Business property relief (BPR) is a valuable relief for inheritance tax (IHT) purposes. BPR offers relief of up to 100% of the value of relevant business property. The distinction between a business and a mere investment is an important one, as the latter does not qualify for BPR; but it can be a fine distinction between the two. Even if the ‘business’ test is satisfied, a business which is carried on otherwise than for gain is not to be regarded as a ‘business’ for BPR purposes (IHTA 1984, s 103(1)).
Difficulties can arise with regard to holiday lettings, in terms of whether the letting is a genuine business activity or a passive investment. The IHT legislation (IHTA 1984, s 105(1)(a)) provides that “property consisting of a business or interest in a business” constitutes relevant business property, if carried on for gain. However, there is exclusion from BPR if the business consists wholly or mainly of “holding investments” (s 105(3)). A ‘hybrid’ (trading and investment) business can therefore qualify for BPR in full, but only if the investment business does not predominate.
HMRC’s guidance in the IHT manual originally indicated that BPR would normally be allowed if the lettings were short-term (e.g. weekly or fortnightly) and there was substantial involvement with the holidaymakers’ activities on and off the premises. However, HMRC’s guidance was amended in late 2008, and at the time of writing states the following (IHTM25278):
“Recent advice from Solicitor’s Office has caused us to reconsider our approach and it may well be that some cases that might have previously qualified should not have done so. In particular we will be looking more closely at the level and type of services, rather than who provided them.”
“Until further notice any case involving a claim for business property relief on a holiday let should be referred to the Technical Team (Litigation) for consideration at an early stage.”
The Pawson case
In Pawson (deceased) v Revenue & Customs  UKFTT 51 (TC), the deceased had owned a 25% share in a property. Her personal representatives appealed against a determination by HMRC that the property was subject to IHT. Their appeal was on the basis that the property was let as a holiday cottage, and was therefore eligible for BPR as relevant business property. The property lettings were typically for two week periods at most. HMRC contended that the use of the property did not constitute a business or interest in a business, and that it was not carried on for gain (s 103(3)). HMRC further argued that even if the property had been so used, it was excluded from BPR on the basis that the business consisted wholly or mainly of holding investments (within s 105(3)).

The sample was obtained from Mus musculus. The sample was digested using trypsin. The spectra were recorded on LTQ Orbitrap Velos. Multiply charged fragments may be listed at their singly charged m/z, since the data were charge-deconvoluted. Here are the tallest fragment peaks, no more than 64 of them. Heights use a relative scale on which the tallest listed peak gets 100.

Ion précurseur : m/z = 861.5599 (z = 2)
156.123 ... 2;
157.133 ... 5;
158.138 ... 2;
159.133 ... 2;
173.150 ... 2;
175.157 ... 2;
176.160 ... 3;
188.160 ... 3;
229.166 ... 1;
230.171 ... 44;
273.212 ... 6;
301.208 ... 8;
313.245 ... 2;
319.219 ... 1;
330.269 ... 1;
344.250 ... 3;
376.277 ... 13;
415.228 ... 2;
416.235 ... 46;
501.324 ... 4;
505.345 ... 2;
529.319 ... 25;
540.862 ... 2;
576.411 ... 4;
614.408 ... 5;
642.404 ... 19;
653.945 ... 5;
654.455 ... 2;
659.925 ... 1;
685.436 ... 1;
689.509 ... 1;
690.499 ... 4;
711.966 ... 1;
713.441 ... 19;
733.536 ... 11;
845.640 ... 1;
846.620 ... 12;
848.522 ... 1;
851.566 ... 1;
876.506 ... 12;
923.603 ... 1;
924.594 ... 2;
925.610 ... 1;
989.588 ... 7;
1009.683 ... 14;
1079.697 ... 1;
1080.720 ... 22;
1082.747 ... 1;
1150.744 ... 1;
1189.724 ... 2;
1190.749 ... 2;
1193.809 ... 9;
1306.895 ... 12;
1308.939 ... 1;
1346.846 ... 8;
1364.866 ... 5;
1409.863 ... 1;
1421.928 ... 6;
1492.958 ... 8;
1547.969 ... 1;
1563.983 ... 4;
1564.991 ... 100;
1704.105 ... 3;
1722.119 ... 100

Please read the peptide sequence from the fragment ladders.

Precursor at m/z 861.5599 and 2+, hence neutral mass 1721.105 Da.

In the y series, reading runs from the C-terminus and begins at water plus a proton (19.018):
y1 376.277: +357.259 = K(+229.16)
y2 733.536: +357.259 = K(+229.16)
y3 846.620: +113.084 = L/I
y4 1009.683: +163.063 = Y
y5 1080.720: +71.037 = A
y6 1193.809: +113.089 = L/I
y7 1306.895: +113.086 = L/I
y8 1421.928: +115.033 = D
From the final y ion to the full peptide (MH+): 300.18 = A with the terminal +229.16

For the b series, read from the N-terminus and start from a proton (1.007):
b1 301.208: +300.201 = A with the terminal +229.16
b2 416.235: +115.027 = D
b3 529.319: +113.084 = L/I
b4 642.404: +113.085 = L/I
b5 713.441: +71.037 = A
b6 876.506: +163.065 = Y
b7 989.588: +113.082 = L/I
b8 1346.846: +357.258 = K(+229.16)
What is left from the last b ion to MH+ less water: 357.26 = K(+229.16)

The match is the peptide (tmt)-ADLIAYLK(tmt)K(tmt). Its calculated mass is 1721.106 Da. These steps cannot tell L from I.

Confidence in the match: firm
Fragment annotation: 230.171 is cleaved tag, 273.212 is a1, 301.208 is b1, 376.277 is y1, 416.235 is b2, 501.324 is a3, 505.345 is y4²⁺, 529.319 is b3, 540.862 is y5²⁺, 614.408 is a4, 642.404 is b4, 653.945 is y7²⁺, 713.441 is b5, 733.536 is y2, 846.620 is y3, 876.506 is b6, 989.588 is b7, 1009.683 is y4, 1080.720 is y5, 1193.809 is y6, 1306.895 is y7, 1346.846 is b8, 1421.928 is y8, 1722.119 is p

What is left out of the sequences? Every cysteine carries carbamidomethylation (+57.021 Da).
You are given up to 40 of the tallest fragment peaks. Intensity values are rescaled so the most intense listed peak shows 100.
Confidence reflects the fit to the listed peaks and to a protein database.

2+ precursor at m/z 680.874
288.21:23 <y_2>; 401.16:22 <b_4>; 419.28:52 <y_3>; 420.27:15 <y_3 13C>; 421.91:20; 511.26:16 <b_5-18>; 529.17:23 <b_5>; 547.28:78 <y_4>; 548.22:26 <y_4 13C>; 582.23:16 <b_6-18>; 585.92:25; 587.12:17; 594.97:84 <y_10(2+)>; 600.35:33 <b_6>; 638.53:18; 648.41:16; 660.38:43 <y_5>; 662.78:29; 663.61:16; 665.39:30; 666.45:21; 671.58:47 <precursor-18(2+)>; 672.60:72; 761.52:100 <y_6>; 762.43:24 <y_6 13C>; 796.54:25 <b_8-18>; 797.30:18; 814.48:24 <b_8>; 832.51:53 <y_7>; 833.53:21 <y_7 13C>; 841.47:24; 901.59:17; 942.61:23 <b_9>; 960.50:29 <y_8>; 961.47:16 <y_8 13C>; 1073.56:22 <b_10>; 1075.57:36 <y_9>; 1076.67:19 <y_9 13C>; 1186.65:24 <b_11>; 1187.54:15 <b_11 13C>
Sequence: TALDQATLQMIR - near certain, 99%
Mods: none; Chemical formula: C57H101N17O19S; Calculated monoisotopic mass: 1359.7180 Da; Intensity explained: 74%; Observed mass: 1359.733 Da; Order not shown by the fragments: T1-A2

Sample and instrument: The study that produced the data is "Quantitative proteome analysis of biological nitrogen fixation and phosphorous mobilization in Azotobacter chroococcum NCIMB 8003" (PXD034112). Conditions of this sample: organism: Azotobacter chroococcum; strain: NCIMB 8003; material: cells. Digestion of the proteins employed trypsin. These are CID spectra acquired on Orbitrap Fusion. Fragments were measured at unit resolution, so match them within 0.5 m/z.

The tribunal considered previous case law on the question whether there was a business. It cited the ‘six indicia of business’ in its judgment, which are derived from the case of Lord Fisher ( STC 238), and were summarised in McCall v CRC  STC 990:
(a) whether the activity is a serious undertaking earnestly pursued, or a serious occupation, not necessarily confined to commercial or profit making undertakings;
(b) whether the activity is an occupation or function actively pursued with reasonable or recognisable continuity;
(c) whether the activity has a measure of substance, as measured by the quarterly or annual value of its outputs (the original words are “taxable supplies” but they derived from a VAT case);
(d) whether the activity is conducted in a regular manner and on sound and recognised business principles;
(e) whether the activity is predominantly concerned with making supplies (the original words were “taxable supplies” but that was in a VAT context) to consumers for consideration; and
(f) whether the supplies are of a kind which are commonly made by those who seek to profit from them.
In the three financial years before Mrs Pawson’s death, the holiday cottage had generated a profit of £680, followed by a profit of £802 and a loss of £2,071 respectively. The profit in the year of Mrs Pawson’s death was £4,449. The earlier loss had been caused by expenditure on re-decorating and improving the property.